Critical Thinking Part 3: Absolute vs. Relative Truth

Let’s discuss the sticky issue of absolute vs. relative truth. This is a most problematic philosophical, theological, political, and sociological issue. The debates rage throughout academia and the world at large over how many, what, and even whether or not there are any absolute “Truths” or if everything, every idea, every principle, every notion, is relative to one’s perspective, paradigm, or culture.

This debate is fundamental to analysis and critical thinking. Why? Because what may be true for you, may not be true for someone else. Let’s take just two examples for now: First, how about the statement that “Welfare is good.” Well, perhaps it is for you, if you’re receiving government assistance. But for those who are not, yet are paying higher taxes because of welfare, it’s not so good, is it?

Let’s take another example: “Eminem is better than Bruce Springsteen.” Again, if Eminem talks to you, if he’s where you’re comin from, and Springsteen doesn’t talk to you, he’s not where you’re comin from, then for you it’s a truth that Slim Shady’s better than the Boss. However, if you’re a little older and relate more to Bruce, he’s better than Marshall. Note that I’ve used three different names for them both, which seems to call into question their own relative identities, doesn’t it?

A little American history is in order here (I can’t speak for the rest of the world, but I do know a few things about  U.S. history). Prior to the 1960’s, it was believed by the vast majority of people that there were quite a few Absolute Truths. Then came the sex, drugs, and rock and roll revolution, along with the rise of feminism, the Vietnam War, and the deconstructionists in philosophy. The rise of the New Left liberalism tore at the fabric of nearly every Absolute moral and social “Truth.”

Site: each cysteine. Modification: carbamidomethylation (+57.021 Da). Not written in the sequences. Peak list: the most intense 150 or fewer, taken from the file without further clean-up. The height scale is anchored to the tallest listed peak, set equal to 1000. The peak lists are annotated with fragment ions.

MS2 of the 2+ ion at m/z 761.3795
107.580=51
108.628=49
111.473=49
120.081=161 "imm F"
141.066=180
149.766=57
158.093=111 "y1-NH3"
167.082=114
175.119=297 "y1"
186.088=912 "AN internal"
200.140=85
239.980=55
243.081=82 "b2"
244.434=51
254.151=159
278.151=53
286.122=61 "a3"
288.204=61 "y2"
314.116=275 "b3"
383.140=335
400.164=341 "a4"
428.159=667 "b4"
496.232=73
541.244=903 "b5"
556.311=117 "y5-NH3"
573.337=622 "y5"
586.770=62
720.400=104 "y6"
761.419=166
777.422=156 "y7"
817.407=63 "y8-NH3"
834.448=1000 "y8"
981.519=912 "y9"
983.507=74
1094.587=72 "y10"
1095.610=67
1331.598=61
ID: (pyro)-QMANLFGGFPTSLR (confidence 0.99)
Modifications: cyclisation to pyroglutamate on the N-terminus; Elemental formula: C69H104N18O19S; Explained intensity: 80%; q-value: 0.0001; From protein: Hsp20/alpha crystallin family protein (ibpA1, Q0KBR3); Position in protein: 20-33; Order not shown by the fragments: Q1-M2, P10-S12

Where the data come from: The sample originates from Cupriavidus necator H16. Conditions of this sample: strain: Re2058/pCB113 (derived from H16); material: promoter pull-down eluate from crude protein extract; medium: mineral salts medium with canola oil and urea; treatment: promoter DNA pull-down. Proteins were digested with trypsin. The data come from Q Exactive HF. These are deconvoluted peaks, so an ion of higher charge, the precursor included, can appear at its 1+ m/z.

Whether these were positive or negative changes is not for me to say. As Fox News Channel says: “We report; you decide.” My point is, however, that from thence forward, radical relativism has been in fashion. Perhaps you’ve heard of the Cultural Relativists, who suggest that nothing is better than anything else, that all cultures are equal, and that to judge is to discriminate and be guilty of racism, sexism, specieism, etc. etc.

This movement against making any discriminatory value judgments gained strength and credibility when associated with the Civil Rights movement and, a little later, the Gay Rights movement. So that today’s generation and today’s politically correct thinking, for better or worse—you be the judge—accepts as ‘Truth’ the notion that there are few, if any Absolute “Truths” and that all “Truths” are relative and all opinions are valid if shared and espoused by some culture or “lifestyle.”

To be continued…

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